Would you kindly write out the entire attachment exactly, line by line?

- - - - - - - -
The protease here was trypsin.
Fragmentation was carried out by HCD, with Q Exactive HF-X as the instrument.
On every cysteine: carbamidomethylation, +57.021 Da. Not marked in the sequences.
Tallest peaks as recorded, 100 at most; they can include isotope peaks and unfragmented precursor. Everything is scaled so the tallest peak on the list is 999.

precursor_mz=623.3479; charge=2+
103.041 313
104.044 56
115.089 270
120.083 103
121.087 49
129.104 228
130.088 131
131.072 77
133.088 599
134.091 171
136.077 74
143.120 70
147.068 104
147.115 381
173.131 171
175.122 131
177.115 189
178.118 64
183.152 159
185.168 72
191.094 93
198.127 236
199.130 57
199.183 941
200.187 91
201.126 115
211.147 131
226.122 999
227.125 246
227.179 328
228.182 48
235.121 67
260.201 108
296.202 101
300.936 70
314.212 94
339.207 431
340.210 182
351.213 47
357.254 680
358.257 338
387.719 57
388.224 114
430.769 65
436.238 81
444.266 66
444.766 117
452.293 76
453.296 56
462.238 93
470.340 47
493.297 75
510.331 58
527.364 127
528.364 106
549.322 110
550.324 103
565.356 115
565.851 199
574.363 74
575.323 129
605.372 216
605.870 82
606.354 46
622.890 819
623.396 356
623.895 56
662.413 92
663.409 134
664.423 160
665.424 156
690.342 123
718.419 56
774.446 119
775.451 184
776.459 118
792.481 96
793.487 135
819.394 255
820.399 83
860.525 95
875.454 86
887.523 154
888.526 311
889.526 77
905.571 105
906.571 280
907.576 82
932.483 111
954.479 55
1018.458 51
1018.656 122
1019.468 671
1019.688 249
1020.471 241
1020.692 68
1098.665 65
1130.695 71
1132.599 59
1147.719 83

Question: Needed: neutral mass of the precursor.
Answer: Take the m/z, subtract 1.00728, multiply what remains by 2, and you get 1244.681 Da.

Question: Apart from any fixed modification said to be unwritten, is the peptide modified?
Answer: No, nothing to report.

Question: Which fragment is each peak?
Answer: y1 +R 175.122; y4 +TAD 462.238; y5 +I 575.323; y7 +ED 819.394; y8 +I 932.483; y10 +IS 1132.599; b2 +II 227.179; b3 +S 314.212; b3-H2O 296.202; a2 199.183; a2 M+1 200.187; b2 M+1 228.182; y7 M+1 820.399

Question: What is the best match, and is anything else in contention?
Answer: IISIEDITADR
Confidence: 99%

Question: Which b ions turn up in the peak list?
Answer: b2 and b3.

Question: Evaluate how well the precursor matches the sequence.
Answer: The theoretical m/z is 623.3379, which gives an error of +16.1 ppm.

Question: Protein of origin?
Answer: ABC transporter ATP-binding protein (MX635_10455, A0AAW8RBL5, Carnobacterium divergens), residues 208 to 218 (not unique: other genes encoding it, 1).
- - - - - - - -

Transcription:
The protease here was trypsin.
Fragmentation was carried out by HCD, with Q Exactive HF-X as the instrument.
On every cysteine: carbamidomethylation, +57.021 Da. Not marked in the sequences.
Tallest peaks as recorded, 100 at most; they can include isotope peaks and unfragmented precursor. Everything is scaled so the tallest peak on the list is 999.

precursor_mz=623.3479; charge=2+
103.041 313
104.044 56
115.089 270
120.083 103
121.087 49
129.104 228
130.088 131
131.072 77
133.088 599
134.091 171
136.077 74
143.120 70
147.068 104
147.115 381
173.131 171
175.122 131
177.115 189
178.118 64
183.152 159
185.168 72
191.094 93
198.127 236
199.130 57
199.183 941
200.187 91
201.126 115
211.147 131
226.122 999
227.125 246
227.179 328
228.182 48
235.121 67
260.201 108
296.202 101
300.936 70
314.212 94
339.207 431
340.210 182
351.213 47
357.254 680
358.257 338
387.719 57
388.224 114
430.769 65
436.238 81
444.266 66
444.766 117
452.293 76
453.296 56
462.238 93
470.340 47
493.297 75
510.331 58
527.364 127
528.364 106
549.322 110
550.324 103
565.356 115
565.851 199
574.363 74
575.323 129
605.372 216
605.870 82
606.354 46
622.890 819
623.396 356
623.895 56
662.413 92
663.409 134
664.423 160
665.424 156
690.342 123
718.419 56
774.446 119
775.451 184
776.459 118
792.481 96
793.487 135
819.394 255
820.399 83
860.525 95
875.454 86
887.523 154
888.526 311
889.526 77
905.571 105
906.571 280
907.576 82
932.483 111
954.479 55
1018.458 51
1018.656 122
1019.468 671
1019.688 249
1020.471 241
1020.692 68
1098.665 65
1130.695 71
1132.599 59
1147.719 83

Question: Needed: neutral mass of the precursor.
Answer: Take the m/z, subtract 1.00728, multiply what remains by 2, and you get 1244.681 Da.

Question: Apart from any fixed modification said to be unwritten, is the peptide modified?
Answer: No, nothing to report.

Question: Which fragment is each peak?
Answer: y1 +R 175.122; y4 +TAD 462.238; y5 +I 575.323; y7 +ED 819.394; y8 +I 932.483; y10 +IS 1132.599; b2 +II 227.179; b3 +S 314.212; b3-H2O 296.202; a2 199.183; a2 M+1 200.187; b2 M+1 228.182; y7 M+1 820.399

Question: What is the best match, and is anything else in contention?
Answer: IISIEDITADR
Confidence: 99%

Question: Which b ions turn up in the peak list?
Answer: b2 and b3.

Question: Evaluate how well the precursor matches the sequence.
Answer: The theoretical m/z is 623.3379, which gives an error of +16.1 ppm.

Question: Protein of origin?
Answer: ABC transporter ATP-binding protein (MX635_10455, A0AAW8RBL5, Carnobacterium divergens), residues 208 to 218 (not unique: other genes encoding it, 1).